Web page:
J. R. JR. I need not add that Mr. J. was declared duly elected.

[B, p. 81.] The following vindication of Mr. Jefferson for a note in his ana concerning the late Mr. Bayard of Delaware, is from the pen of Mr. Madison, and was first published in the National Gazette of February 5th, 1831. From the National Gazette.

25th January, 1831. Mr. Editor-The National Gazette of January 1st, contained a publication, edited since in pamphlet form, from two sons of the late Mr. Bayard; its object being to vindicate the memory of their father against certain passages in the writings of Mr. Jefferson.

The filial anxiety which prompted the publication was natural and highly commendable. But it is to be regretted, that in performing that duty, they have done great injustice to the memory of Mr. Jefferson, by the hasty and limited views taken of the evidence deducible from the sources to which they had appealed.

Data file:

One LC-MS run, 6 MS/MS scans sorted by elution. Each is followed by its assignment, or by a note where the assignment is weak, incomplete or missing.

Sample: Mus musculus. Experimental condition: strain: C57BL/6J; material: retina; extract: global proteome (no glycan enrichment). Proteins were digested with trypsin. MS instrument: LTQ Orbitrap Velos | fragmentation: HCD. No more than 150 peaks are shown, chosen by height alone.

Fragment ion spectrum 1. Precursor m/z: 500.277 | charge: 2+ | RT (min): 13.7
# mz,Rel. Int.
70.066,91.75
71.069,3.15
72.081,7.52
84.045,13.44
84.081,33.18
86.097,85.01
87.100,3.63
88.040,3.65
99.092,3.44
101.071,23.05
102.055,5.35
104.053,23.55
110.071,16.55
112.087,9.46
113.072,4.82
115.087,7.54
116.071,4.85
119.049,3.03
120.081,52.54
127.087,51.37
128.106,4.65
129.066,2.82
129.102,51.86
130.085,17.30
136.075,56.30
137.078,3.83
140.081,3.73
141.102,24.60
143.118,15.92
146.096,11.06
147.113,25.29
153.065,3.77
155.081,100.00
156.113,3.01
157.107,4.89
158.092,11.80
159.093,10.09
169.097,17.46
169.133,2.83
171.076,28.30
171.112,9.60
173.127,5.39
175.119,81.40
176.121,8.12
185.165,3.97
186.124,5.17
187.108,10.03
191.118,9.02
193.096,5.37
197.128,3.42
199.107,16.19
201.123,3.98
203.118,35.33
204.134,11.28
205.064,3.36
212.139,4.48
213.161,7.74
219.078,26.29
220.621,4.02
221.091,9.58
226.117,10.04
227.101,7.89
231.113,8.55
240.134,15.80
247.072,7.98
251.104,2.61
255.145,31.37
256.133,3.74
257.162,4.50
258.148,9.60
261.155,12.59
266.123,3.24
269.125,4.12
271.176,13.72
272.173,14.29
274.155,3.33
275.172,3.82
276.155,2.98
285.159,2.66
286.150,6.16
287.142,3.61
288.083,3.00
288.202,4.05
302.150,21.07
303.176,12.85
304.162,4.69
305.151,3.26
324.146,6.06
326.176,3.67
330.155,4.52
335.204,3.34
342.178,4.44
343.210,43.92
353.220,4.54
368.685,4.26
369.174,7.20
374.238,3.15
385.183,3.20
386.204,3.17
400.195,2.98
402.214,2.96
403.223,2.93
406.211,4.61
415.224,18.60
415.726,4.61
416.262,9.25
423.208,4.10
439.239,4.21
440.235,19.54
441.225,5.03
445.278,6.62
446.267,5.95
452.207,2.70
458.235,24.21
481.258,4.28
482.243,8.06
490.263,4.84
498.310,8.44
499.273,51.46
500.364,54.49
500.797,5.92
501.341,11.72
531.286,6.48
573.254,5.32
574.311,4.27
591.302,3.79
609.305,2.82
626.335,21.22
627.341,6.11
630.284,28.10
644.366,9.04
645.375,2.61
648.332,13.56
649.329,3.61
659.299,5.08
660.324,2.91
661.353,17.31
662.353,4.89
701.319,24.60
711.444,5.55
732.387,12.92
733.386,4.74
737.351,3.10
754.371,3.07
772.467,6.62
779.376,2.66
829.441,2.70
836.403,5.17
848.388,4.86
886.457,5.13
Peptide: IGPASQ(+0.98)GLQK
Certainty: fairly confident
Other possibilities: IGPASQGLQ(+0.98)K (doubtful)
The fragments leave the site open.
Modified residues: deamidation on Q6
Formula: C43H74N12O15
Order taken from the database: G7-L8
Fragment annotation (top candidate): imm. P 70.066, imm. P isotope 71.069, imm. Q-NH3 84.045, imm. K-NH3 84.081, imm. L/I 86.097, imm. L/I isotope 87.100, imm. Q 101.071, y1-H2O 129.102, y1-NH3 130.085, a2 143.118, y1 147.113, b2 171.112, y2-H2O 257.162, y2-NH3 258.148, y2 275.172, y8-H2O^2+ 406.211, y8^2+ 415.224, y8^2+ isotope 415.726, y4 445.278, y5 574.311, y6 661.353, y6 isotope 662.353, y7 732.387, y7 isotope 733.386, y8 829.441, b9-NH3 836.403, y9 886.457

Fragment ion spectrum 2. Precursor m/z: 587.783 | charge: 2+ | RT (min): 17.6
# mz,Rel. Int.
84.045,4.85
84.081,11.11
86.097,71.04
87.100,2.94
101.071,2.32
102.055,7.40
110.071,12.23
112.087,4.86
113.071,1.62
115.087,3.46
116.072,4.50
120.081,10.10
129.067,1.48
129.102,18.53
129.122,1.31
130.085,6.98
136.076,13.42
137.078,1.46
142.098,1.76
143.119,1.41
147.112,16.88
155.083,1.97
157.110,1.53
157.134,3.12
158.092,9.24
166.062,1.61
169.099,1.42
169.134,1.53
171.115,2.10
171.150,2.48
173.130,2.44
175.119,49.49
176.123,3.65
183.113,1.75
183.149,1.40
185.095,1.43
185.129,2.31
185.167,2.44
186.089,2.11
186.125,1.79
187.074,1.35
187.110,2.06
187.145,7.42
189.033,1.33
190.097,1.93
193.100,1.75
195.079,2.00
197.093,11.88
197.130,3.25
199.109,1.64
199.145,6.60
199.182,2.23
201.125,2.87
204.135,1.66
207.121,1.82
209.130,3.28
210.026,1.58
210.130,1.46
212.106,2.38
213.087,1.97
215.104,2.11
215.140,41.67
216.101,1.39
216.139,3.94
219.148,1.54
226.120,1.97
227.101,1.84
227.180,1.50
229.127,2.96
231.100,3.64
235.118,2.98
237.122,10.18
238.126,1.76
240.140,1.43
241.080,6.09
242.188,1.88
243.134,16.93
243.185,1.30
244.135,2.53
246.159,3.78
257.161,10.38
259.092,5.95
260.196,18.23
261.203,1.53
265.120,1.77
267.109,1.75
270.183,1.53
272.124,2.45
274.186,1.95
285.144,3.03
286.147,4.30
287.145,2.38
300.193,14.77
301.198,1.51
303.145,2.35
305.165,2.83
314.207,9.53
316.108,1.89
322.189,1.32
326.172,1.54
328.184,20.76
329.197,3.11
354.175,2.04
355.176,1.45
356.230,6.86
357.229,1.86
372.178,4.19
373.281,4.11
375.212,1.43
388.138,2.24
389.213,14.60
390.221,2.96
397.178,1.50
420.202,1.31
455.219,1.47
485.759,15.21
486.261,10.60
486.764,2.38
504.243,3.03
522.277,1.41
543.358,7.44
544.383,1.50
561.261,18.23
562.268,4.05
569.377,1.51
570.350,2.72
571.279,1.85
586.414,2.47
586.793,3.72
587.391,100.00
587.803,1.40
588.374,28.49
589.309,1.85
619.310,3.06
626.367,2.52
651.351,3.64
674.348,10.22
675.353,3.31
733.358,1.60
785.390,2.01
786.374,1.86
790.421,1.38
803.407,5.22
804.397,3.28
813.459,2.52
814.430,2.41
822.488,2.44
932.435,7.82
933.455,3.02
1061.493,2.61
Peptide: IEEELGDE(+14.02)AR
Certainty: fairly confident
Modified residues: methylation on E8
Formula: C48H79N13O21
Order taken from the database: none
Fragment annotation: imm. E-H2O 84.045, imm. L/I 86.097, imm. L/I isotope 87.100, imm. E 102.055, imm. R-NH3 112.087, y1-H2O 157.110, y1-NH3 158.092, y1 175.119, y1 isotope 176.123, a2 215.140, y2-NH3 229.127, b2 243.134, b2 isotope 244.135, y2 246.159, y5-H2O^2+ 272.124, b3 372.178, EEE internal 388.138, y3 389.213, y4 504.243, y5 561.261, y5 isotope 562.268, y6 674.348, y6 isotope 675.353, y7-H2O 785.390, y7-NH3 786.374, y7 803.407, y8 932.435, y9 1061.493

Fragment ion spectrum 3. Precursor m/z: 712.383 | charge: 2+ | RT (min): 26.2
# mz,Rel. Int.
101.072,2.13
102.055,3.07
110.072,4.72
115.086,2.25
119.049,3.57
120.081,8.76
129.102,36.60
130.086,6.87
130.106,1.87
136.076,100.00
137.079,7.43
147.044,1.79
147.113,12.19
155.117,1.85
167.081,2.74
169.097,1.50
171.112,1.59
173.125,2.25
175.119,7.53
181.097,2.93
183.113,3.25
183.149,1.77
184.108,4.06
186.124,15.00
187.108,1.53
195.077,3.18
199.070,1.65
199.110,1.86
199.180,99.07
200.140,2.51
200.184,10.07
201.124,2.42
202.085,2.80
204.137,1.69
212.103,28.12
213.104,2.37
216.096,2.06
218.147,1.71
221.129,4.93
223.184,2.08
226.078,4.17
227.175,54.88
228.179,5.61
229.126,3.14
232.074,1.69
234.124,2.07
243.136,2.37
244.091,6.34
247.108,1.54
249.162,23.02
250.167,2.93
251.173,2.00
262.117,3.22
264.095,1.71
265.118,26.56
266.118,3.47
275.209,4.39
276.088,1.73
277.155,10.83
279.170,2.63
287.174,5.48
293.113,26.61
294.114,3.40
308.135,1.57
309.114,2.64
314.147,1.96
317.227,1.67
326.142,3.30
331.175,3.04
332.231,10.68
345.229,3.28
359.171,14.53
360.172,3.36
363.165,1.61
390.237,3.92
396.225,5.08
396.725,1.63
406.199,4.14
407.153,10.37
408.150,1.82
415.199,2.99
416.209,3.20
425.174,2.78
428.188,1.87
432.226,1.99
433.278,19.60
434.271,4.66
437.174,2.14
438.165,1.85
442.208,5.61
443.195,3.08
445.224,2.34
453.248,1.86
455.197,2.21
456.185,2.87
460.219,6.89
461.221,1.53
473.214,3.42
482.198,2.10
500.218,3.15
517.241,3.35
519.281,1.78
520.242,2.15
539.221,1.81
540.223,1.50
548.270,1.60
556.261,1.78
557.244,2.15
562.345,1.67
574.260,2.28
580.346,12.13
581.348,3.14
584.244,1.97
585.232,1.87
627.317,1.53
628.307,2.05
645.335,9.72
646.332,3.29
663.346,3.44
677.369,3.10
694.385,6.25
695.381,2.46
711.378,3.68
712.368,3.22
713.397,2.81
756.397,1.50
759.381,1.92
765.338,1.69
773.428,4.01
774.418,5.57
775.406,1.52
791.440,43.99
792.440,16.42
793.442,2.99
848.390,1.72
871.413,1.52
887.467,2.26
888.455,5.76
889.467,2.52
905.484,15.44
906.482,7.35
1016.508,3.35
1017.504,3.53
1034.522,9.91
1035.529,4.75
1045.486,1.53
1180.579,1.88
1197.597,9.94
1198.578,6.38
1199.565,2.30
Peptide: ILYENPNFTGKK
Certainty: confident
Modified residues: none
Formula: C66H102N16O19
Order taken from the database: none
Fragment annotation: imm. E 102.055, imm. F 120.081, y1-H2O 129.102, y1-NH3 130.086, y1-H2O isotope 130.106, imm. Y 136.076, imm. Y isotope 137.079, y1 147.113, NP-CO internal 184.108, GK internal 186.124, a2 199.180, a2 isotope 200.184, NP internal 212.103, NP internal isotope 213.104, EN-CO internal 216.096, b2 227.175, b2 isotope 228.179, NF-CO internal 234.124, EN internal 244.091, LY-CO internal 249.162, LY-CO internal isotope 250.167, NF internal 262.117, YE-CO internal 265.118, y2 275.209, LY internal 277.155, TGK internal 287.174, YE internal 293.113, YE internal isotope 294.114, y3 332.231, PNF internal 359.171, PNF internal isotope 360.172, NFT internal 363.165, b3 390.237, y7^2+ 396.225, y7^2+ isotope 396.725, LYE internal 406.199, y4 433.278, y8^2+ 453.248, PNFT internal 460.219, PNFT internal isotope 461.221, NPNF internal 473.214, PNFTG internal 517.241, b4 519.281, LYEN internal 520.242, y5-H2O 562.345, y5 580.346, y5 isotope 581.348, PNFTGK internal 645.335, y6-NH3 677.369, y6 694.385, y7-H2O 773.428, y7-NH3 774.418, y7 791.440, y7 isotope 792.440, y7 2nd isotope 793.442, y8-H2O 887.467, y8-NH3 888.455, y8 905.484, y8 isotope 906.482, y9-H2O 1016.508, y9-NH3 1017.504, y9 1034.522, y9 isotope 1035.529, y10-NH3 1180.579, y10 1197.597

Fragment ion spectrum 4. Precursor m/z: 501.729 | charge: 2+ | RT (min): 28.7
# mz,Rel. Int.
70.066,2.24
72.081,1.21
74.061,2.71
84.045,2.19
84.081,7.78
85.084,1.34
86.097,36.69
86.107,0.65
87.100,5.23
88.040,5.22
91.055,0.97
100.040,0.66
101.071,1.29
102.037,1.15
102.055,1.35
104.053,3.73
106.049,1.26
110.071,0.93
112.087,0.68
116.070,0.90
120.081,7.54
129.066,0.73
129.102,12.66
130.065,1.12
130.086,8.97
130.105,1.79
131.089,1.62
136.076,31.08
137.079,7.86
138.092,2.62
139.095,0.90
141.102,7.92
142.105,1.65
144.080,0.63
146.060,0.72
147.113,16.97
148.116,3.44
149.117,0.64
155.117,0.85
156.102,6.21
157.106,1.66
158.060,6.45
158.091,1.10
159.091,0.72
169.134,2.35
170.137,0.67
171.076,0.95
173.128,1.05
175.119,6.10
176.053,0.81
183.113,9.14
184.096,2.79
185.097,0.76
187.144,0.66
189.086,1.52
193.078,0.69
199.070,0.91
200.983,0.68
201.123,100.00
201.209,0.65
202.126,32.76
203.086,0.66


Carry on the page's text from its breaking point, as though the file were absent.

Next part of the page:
The first passage on which they found their charges is in the following words:

February 12, 1801.-Edward Livingston tells me, that Bayard applied, to-day or last night, to General Smith, and represented to him the expediency of coming over to the states who vote for Burr, that there was nothing in the way of appointment which he might not command, and particularly mentioned the Secretaryship of the Navy. Smith asked him if he was authorized to make the offer. He said he was authorized.

Smith told this to Livingston, and to Wilson Carey Nicholas, who confirms it to me.” [See Mr. Jefferson's Memoirs, Vol. IV. p.515.)

From this statement it appears, that Mr. Jefferson was told by Mr. Livingston, that he had it from General Smith, that Mr. Bayard had applied to him (General Smith,) with an offer of a high appointment, if he would come over from the Jefferson party, and join that of the rival candidate for the presidency. It appears that this information of Mr. Livingston was confirmed to Mr. Jefferson by Mr. W. C. Nicholas, who also said he had it from General Smith. It appears that the communication thus made to Mr. Jefferson, was reduced hy him to writing on the day on which it was made; and that the incident which was the subject of it, took place on the morning of the same day, or at furthest on the night before. It is found also, that what was in this case reduced to writing, made no part of what was first reduced to writing on the 15th of April, 1806, (see Vol. IV. p. 521) but that it was then expressly referred to, as having been reduced to writing at the time.